united we stand

Gary Lawrence Murphy garym@canada.com
10 Apr 2002 21:17:59 -0400

>>>>> "B" == Bill Clark <bill_clark@flashmail.com> writes:

    B> In a message dated Wed, 10 Apr 2002, Grlygrl201@aol.com writes:
    >>> What are you -my therapist? :-)

    B> Hardly! My checking account balance supports this fact :-(
    B> Besdies, such things are best left to the professionals.

EGAD NO! Perish the thought, bite your tongue, read the literature
and most of all, don't get me started on this topic!

(or just start with teledyn.com/fun/CL and take it from there)

    B> IMO, the real key to the long-term success of a business is
    B> keeping and attracting the smartest, most observant/innovative
    B> workers who enjoy to continue to learn and implement key
    B> elements from others' successes--not dwelling or spending too
    B> much time over-thinking/focusing on things. 

Something I might know just a little about ;) ... I was recently at an
alumni party for a famous Canadian internet service; of all those at
the "6 years after" party, only three of us were still working for the
same company as when we'd worked on this project, and two of us worked
for the same company

Ron, Garry and I started pondering why this might be so. We came to
the conclusion that, unlike the others around us who had gone through
long strings of failed flash-pan startups, our companies always had
the same business pattern: We don't move an inch unless a customer
comes to us with requirements and a chequebook.

We'd both toyed with the new-product idea ("Every one else is doing
it!")  but neither of us had ever seriously thought we really knew
better than everyone else enough to bet the farm on creating some
nifty new thing which we'd then spend all our resources peddling. In
both our cases, the only "commodity" on the shelf was ourselves, and
all our "R&D" spent expanding our experience.  In both our situations,
we never intended to work like this when we left the hallowed academia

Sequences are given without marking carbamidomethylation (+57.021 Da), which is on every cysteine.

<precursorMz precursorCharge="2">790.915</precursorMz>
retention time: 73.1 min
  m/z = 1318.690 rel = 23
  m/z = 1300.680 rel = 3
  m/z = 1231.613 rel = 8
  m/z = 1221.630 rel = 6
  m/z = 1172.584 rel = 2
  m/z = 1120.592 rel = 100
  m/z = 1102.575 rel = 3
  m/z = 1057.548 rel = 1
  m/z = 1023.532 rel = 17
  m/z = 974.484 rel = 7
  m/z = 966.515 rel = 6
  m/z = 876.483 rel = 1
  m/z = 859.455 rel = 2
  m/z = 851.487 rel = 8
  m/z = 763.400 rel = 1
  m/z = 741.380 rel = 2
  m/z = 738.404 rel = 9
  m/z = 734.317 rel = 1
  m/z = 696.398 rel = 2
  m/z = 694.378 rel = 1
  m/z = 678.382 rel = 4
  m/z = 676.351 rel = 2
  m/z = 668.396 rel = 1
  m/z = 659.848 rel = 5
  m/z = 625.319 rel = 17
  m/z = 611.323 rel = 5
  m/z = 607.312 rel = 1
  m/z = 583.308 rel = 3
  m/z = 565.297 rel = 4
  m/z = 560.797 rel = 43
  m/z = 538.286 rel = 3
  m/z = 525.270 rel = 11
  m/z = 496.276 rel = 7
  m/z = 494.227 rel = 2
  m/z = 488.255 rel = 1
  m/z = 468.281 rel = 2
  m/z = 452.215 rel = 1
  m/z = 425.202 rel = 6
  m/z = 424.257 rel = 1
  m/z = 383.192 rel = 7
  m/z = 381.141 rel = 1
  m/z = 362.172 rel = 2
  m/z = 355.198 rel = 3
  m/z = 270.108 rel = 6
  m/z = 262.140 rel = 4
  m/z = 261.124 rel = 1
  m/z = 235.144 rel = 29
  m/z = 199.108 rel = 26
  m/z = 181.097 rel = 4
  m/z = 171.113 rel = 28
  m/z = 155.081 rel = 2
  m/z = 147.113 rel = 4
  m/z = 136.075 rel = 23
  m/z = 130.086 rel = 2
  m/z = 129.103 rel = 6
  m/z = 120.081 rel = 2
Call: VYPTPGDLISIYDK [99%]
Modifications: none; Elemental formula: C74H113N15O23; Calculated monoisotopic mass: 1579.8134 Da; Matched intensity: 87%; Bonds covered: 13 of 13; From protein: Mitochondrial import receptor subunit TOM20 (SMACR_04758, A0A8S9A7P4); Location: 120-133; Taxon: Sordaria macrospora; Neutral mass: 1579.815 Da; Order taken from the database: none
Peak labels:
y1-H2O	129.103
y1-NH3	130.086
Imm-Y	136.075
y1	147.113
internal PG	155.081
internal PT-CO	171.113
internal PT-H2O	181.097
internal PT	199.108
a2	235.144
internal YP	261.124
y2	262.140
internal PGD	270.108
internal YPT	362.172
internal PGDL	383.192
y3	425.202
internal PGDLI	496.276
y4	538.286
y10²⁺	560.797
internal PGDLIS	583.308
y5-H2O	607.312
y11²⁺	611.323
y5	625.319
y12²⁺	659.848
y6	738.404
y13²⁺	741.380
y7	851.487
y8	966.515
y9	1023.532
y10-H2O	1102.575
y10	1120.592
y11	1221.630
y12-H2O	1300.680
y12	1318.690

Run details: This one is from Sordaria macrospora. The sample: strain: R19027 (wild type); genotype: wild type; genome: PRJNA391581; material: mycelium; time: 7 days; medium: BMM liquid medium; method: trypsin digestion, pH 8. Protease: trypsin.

with the stars in our eyes. Things just turned out that way.

I'm not saying this reactive-mode is the /only/ viable business model;
without gross-risk takers we wouldn't have either Yahoo or Google, but
I wonder if stellar inventors are the exception, not the rule.  I
don't know how many times I have seen truly brilliant collections of
highly engaged professionals go belly up; yes, some do because of bad
management or external forces, but others just go because no one buys
their stuff.  Even those who initially made a go of it eventually
cashed in their technology-driven methods for mundane market-drives.

Innovation may be a really bad business decision: Even habitual
inventors like Bucky Fuller never thought to gain remuneration for
their inventions, they just sought to get the ball rolling, using
other revenue sources to keep them fed -- Bucky had an elaborate
'science' of time-lags between inventions and when one might actually
make a living supporting them.

This got me wondering about the long string of failed startups I've
seen come and go over the past few decades, and especially about the
failed open source startups: Open source is not particularly famous
for taking the requirements of paying others and turning those into
products; the notion is counter to the very philosophy of "code what
you will is the whole of the Law".  A lot of lip service is paid to
concepts like "community" but if a community is a network of services
(my blacksmithing being traded for your carpentry) this might explain
why the OSS dot-bubble fizzed so quickly.

One comment FoRK'ed recently has been bugging me: It's that right-wing
commentator being roasted and the reference on his website that said
"You know why I'm a multi-millionaire? Because multi-millions like
what I do."  He's right.  It's the most depressing news I've heard
this century, but he's absolutely right. He's just doing what I am
doing (Give the customer what they want) only he's got a million
buyers, and I have a dozen. For whatever twisted motivations in his
sad consumer hinterland, he _is_ a community player, doing something
for them, and they in turn, do something for him.  Geez that's an
annoying thought.

Gary Lawrence Murphy <garym@teledyn.com> TeleDynamics Communications Inc
Business Innovations Through Open Source Systems: http://www.teledyn.com
"Computers are useless.  They can only give you answers."(Pablo Picasso)